have already dropped mask mandates and fully reopened indoor and outdoor venues, even for large sporting events. New York still has mask requirements.
On Tuesday morning, the health and human services secretary Xavier Becerra said on “CBS This Morning” that he hoped the new guidelines would incentivize people to get vaccinated.
“The message is clear: You’re vaccinated, guess what, you get to return to a more normal lifestyle,” he said. “If you’re not vaccinated, you’re still a danger, and you’re still in danger as well, so get vaccinated.”
A growing body of research indicates that the risk of spreading the virus is far lower outdoors than indoors. Viral particles disperse quickly outdoors, experts say, meaning brief encounters with a passing walker or jogger pose very little risk of transmission.
“That biker who whizzes by without a mask poses no danger to us, at least from a respiratory virus perspective,” Dr. Paul Sax, an infectious disease specialist at Brigham and Women’s Hospital, wrote in a blog post for The New England Journal of Medicine.
A recent systematic review of studies that examined the transmission of the coronavirus and other respiratory viruses among unvaccinated individuals concluded that fewer than 10 percent of infections occurred outdoors and that the odds for indoor transmission were 18.7 times higher than outdoors. (The odds of superspreading events were 33 times higher indoors.)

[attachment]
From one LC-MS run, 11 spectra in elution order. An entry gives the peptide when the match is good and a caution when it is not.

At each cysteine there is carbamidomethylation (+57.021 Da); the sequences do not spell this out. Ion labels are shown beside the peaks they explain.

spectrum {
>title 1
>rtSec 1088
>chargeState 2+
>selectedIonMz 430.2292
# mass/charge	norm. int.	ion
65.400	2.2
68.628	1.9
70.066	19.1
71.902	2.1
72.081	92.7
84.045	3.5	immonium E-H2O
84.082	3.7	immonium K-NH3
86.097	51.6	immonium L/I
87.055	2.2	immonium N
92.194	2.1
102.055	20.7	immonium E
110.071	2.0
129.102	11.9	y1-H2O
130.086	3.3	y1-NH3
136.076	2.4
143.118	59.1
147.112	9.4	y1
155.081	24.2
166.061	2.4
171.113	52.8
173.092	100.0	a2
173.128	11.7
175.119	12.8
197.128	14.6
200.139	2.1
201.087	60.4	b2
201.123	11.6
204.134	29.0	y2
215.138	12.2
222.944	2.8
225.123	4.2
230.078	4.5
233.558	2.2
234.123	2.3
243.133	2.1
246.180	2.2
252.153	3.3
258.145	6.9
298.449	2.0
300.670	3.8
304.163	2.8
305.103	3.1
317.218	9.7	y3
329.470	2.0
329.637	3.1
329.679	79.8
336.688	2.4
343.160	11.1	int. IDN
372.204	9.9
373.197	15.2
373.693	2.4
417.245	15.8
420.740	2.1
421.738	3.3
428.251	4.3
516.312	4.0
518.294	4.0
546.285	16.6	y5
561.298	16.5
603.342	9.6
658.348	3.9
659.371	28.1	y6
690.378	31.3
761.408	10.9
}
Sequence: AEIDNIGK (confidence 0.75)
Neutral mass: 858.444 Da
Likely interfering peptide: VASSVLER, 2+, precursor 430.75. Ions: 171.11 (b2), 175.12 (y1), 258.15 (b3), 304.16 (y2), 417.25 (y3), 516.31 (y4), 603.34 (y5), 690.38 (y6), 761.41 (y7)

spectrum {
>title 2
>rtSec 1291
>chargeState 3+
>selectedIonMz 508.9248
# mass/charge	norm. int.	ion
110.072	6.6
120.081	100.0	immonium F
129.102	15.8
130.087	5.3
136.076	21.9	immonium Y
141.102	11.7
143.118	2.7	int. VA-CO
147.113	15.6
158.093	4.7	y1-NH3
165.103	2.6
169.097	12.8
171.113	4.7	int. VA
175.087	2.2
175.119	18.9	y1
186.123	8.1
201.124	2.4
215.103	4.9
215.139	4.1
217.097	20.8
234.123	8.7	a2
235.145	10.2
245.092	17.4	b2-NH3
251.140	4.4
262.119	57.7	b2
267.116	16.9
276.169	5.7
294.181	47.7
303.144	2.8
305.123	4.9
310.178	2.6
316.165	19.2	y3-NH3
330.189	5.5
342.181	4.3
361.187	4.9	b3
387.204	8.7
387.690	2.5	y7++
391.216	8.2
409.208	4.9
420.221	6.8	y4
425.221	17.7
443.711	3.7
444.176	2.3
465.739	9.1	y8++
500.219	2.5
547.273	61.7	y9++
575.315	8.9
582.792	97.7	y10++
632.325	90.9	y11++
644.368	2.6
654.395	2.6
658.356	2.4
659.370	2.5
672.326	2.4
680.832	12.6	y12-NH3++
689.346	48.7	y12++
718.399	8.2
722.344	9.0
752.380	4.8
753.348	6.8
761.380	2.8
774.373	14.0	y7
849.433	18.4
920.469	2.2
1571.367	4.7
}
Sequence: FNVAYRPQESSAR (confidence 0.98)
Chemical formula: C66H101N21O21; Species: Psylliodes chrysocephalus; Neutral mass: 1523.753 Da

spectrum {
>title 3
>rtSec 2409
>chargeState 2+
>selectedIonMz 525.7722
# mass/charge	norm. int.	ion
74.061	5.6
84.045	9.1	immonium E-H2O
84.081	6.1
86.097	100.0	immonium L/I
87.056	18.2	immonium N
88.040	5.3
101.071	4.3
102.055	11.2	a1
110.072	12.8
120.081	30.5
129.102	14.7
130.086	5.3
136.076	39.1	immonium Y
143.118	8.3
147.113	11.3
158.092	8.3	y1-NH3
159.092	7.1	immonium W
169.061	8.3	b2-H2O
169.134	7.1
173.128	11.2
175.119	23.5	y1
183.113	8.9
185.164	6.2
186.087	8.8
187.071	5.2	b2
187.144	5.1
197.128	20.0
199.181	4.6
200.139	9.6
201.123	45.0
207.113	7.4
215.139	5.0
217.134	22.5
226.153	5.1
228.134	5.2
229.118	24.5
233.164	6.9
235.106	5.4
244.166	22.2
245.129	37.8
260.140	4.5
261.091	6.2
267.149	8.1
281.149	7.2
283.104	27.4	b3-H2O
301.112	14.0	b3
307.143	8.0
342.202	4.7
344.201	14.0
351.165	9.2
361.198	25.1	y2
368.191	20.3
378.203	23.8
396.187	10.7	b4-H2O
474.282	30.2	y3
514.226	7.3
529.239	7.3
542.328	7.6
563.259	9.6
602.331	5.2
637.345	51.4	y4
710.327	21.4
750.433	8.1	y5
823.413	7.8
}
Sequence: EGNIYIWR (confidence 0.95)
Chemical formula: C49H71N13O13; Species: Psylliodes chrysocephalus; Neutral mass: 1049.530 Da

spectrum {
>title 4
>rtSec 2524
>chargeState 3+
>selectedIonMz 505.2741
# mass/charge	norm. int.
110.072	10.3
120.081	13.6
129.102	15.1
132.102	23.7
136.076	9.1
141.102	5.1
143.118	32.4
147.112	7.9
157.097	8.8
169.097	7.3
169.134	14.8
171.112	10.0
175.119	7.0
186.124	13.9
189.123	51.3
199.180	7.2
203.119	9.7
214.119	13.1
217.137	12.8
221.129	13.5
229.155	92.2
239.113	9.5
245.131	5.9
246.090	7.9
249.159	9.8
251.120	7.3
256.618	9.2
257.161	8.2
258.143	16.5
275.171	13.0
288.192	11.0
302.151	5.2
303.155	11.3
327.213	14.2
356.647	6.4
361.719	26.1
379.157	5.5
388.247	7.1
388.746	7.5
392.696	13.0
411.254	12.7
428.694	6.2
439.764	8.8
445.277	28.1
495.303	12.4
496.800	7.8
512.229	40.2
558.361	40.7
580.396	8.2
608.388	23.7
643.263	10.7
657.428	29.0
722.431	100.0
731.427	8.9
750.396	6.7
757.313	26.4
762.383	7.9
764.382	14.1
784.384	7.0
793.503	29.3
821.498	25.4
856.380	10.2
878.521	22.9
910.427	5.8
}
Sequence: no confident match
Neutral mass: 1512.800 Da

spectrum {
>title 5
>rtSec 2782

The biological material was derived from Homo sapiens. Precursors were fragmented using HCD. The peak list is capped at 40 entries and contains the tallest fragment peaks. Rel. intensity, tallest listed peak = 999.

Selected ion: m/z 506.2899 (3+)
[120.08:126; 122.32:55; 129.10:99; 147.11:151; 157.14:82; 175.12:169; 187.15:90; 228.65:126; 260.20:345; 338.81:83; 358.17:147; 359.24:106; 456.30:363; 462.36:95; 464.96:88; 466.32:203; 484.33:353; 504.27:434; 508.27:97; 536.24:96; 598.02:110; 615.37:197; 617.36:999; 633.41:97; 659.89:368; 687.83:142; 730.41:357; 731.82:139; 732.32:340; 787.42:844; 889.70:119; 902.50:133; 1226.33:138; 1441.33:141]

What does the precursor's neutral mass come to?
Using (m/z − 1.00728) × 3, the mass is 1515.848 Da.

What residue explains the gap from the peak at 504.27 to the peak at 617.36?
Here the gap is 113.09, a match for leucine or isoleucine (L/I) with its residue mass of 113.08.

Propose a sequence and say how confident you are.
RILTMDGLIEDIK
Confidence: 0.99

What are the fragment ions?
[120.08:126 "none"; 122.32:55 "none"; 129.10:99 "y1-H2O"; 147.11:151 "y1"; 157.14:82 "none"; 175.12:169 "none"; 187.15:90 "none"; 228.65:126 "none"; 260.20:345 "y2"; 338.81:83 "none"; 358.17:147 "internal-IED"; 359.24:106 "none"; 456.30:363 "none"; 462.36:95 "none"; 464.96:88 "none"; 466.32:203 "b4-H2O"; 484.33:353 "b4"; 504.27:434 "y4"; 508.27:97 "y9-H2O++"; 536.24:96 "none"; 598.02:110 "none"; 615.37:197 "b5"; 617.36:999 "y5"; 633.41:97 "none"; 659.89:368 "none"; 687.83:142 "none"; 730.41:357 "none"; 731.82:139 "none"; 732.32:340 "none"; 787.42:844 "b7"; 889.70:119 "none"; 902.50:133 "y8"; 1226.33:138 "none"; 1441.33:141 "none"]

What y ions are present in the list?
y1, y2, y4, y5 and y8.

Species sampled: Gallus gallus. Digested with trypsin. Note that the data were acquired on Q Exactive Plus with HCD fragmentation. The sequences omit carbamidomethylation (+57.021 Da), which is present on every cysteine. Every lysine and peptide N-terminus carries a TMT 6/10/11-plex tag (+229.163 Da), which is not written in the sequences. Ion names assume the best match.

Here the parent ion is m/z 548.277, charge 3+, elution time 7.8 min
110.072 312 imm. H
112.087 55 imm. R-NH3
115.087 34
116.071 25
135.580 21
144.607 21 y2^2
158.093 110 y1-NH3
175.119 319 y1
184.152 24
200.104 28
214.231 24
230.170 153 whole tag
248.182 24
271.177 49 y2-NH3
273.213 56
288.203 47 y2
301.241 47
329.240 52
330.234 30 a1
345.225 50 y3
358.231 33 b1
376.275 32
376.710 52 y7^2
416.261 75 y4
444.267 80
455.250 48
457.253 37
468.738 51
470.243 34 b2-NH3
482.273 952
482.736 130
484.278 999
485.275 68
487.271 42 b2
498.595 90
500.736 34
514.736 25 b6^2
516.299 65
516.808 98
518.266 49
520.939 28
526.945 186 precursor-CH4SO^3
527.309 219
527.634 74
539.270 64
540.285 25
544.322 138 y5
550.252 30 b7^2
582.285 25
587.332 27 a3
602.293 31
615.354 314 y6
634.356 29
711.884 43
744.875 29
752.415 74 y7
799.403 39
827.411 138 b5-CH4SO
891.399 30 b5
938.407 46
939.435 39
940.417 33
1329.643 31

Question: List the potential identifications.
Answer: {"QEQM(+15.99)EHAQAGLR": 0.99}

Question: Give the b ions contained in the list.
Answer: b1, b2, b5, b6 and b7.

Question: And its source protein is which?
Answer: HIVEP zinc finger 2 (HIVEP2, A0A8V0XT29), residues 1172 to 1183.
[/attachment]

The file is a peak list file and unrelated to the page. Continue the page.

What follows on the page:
But the paper’s author said that the low odds of transmission outdoors could simply reflect the fact that people had spent little time outside. In cases where transmission occurred outdoors, there was often also prolonged or frequent contact with another individual or a group of people, or an indoor component to an outdoor gathering, said Dr. Nooshin Razani, an associate professor of epidemiology and biostatistics at the University of California, San Francisco.
“It does happen: You can get infected outdoors,” she said. “It usually has to do with how long you’re with someone and how often you see them, and if you’re wearing a mask and if you’re close to each other.”
The C.D.C. currently recommends that vaccinated people should wear masks and maintain six feet of distance from others in public, including while taking public transportation such as buses, trains or planes and while in transportation hubs. It also recommends they continue to avoid crowds, large gatherings and poorly ventilated spaces.
Kevin Draper contributed reporting.